About Kallitype Girl

Hi! My name is Jen Perena, aka Kallitype Girl.

I have been taking classes in alternative process techniques for over 10 years. I have made platinum and palladium prints, tin types, albumin prints, ambrotypes, cyanotypes, salt prints, wet plate collodion glass plates, and most recently kallitypes, which are my favorite to date, and probably the end all of my exploration of alternative processes….at least for the next few years!

I see myself as purely an amateur photographer, an alt process enthusiast, and a peripheral artist, making work in my spare time outside of my full time job as a learning specialist/technical trainer at a telecom company. Everything I have learned has been through classes at the Flower City Arts Center Photo Dept. Every skill I have from the talented teachers in the alt process classes, and all of my inspiration from the teachers, fellow students, and members who regularly exhibit in annual gallery shows.

I grew up looking at, taking and appreciating photographs. My maternal grandfather was an ‘early adopter’ of photographic technology and took a camera with him around the world during his time in the Navy in the 1940s, filling numerous scrapbooks with ‘slice of life’ photos from on board his ships and from his interactions with local people in the various countries where he was posted. I remember constantly looking through the large, leather-bound albums as a young child, fascinated by the very small, contrasty black and white prints with white borders and wavy edges. My father was also a photographer, and for a short period had his own business taking portraits and family photos. His camera was the first one I ever held in my hand: a Nikon F3, which I later used in a photography class in high school, and which I still have to this day.

I am drawn to black and white as my preferred medium, but after numerous classes and darkroom sessions, was not satisfied with the end results or the process. I was shooting film, making work and exhibiting it annually in group shows, but after the shows would end the photos would go in a box never to be seen again. About 10 years ago this changed when I took a Holga class. I immediately loved the plastic camera with its quirks and light leaks, and the idea that each roll of film would be a crap shoot of whether anything would turn out. This was a bit more interesting to me because of the random chance that no matter what you did, a light leak or internal issue could impact the film. Then when you finally saw the film, you had to work harder to make something from the negatives.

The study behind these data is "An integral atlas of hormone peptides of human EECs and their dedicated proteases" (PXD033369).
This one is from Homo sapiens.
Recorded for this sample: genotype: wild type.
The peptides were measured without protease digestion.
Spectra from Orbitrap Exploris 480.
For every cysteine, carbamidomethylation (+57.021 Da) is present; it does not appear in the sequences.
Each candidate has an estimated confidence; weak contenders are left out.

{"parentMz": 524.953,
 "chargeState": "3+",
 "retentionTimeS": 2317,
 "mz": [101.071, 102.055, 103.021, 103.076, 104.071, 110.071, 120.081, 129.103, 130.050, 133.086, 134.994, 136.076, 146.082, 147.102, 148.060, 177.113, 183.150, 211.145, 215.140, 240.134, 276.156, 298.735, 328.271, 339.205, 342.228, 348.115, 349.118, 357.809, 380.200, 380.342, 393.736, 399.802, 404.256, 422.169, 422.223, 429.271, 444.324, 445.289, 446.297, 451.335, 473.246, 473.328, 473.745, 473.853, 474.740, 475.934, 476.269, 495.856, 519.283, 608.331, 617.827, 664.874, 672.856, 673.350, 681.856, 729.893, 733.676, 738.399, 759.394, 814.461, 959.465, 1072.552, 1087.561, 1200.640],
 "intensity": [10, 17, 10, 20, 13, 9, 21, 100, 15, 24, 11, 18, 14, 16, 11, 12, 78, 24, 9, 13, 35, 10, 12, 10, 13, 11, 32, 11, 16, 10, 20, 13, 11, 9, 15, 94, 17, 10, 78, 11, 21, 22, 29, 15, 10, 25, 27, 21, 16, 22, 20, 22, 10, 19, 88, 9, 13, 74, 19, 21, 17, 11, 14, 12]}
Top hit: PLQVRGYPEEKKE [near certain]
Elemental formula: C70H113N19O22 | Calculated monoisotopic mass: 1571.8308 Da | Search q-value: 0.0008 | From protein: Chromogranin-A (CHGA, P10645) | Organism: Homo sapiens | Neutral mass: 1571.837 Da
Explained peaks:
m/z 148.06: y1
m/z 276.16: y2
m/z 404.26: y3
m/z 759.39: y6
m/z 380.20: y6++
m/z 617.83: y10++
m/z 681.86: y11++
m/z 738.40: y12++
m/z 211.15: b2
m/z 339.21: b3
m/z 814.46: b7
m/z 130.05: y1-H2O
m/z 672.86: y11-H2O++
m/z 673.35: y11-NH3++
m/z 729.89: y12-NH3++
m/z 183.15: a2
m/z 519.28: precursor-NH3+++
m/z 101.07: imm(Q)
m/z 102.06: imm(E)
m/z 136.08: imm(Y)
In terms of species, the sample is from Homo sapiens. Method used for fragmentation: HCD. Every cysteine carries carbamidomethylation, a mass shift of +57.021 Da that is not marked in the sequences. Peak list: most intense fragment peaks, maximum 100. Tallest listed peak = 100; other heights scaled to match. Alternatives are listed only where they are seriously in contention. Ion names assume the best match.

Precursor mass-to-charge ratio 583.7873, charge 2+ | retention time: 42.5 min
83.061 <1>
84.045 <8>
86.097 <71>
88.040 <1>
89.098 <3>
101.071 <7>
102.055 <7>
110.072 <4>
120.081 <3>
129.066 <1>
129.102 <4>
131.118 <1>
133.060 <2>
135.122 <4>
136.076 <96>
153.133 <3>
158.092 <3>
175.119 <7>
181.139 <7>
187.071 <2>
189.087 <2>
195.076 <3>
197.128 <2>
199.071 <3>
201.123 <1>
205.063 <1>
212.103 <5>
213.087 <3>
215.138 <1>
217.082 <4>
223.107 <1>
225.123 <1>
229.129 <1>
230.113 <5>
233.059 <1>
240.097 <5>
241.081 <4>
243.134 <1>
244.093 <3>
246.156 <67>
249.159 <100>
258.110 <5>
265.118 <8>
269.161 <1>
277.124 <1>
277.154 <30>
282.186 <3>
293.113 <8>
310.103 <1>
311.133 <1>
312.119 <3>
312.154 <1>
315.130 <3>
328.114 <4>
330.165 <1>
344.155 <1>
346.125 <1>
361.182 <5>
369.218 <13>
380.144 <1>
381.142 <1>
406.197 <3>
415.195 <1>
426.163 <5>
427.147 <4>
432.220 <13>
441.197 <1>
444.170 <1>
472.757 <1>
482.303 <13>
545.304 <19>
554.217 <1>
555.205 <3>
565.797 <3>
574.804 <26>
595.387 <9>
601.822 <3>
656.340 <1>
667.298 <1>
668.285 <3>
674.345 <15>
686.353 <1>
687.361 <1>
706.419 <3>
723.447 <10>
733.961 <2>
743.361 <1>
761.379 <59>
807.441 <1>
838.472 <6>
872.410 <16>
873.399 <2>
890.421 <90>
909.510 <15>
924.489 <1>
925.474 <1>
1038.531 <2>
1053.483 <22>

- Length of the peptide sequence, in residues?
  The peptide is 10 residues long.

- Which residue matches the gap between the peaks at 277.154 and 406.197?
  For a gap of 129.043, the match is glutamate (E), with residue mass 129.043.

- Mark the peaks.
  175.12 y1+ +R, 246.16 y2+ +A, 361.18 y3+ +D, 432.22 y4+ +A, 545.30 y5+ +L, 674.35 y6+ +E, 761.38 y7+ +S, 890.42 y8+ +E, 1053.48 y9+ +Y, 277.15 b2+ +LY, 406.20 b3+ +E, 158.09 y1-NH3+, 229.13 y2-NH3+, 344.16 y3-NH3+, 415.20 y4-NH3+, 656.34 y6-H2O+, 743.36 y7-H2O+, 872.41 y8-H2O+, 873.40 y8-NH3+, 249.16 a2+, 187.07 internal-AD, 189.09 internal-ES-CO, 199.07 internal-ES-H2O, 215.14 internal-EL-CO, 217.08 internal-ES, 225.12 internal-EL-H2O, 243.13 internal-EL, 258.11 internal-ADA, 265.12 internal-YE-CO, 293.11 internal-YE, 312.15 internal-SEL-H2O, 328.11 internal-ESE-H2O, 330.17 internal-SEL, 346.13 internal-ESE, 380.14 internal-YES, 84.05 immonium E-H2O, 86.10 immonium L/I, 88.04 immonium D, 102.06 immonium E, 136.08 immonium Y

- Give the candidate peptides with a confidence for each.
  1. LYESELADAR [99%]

Fast forward a few more years, and I began taking alternative and historic photo process classes. It was like a ‘eureka moment’ for me – introducing numerous steps into the process of making a print, each one with a potentially different outcome, even though you essentially did the same thing. The quality of the original negative (composition aside) stopped really mattering when you were battling your own diligence preparing tin or glass plates, humidity and the age of the chemistry. And for me, this process became sort of addicting.

I finally settled on the process I like best: contact printing – when I took a Palladium Printing class. Using Holga negatives, I made dozens of small, contrasty black and white prints – reminiscent of the ones I had loved in my grandfather’s albums – except the wavy white borders of his paper prints were replaced by the thick black borders made by brushstrokes as I painted chemistry onto different papers to make my work.

More recently, I have been making kallitypes, which are very similar, with slightly different chemistry and a larger format. For these, I have been combining digital work with alt process. I start with iphone images; these are then manipulated in Photoshop to create interesting black and whites with a specific curve for the kallitype process; the resulting digital negative is printed onto Pictorico plastic and then used for contact printing. The chemistry is all hand mixed and manually applied to watercolor paper, and then the prints are developed, washed, toned and fixed in numerous baths. Each print is a labor of love and no two are alike. And I love that.